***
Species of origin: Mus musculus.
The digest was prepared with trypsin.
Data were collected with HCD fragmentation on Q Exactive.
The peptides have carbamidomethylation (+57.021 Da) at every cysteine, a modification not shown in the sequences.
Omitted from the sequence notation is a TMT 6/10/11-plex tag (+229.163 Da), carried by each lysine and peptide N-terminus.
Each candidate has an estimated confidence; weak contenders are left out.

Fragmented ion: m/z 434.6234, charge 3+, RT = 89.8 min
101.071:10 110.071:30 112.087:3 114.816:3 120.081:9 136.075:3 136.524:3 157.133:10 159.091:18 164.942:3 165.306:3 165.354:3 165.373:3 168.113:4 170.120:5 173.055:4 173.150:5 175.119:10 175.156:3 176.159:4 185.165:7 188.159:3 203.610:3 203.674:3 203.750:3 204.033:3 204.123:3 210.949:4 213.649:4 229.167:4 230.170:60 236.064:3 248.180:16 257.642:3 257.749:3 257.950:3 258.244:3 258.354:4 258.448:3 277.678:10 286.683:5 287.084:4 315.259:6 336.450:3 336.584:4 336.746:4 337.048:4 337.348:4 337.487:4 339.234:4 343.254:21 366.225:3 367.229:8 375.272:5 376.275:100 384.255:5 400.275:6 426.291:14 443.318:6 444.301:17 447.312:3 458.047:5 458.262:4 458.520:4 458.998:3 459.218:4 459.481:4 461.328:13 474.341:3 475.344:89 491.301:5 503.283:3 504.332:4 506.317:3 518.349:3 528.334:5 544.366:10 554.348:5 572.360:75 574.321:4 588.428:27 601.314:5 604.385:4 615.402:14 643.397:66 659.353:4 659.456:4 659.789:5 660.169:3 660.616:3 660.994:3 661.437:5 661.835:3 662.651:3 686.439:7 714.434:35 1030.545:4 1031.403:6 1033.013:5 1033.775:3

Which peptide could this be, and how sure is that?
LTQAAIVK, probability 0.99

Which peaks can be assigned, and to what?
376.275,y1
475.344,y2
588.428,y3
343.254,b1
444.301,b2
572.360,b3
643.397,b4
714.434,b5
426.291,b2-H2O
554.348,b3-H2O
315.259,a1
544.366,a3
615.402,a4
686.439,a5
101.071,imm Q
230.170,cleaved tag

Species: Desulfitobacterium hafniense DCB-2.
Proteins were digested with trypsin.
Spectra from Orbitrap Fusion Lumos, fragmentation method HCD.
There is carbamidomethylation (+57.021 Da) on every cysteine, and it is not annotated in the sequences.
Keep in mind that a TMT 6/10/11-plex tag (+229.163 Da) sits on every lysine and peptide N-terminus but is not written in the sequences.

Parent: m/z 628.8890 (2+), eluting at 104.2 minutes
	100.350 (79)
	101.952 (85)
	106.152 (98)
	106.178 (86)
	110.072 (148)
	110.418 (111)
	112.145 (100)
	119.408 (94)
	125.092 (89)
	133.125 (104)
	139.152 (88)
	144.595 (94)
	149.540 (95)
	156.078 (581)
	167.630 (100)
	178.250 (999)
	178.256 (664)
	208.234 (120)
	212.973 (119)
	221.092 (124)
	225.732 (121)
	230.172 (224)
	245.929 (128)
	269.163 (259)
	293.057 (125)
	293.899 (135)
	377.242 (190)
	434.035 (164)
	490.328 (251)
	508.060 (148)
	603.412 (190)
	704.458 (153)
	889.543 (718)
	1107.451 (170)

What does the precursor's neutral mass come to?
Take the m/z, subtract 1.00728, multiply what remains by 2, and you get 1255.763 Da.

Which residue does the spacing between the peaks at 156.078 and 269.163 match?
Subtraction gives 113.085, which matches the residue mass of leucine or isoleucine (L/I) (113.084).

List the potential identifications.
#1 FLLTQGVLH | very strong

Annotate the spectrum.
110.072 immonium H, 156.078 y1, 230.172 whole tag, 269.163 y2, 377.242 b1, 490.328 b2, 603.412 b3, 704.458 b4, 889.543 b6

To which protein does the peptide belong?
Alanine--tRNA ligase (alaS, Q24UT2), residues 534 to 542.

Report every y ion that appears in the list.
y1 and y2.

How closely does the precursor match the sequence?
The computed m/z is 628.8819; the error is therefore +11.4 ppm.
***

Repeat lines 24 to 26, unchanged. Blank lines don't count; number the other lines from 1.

615.402,a4
686.439,a5
101.071,imm Q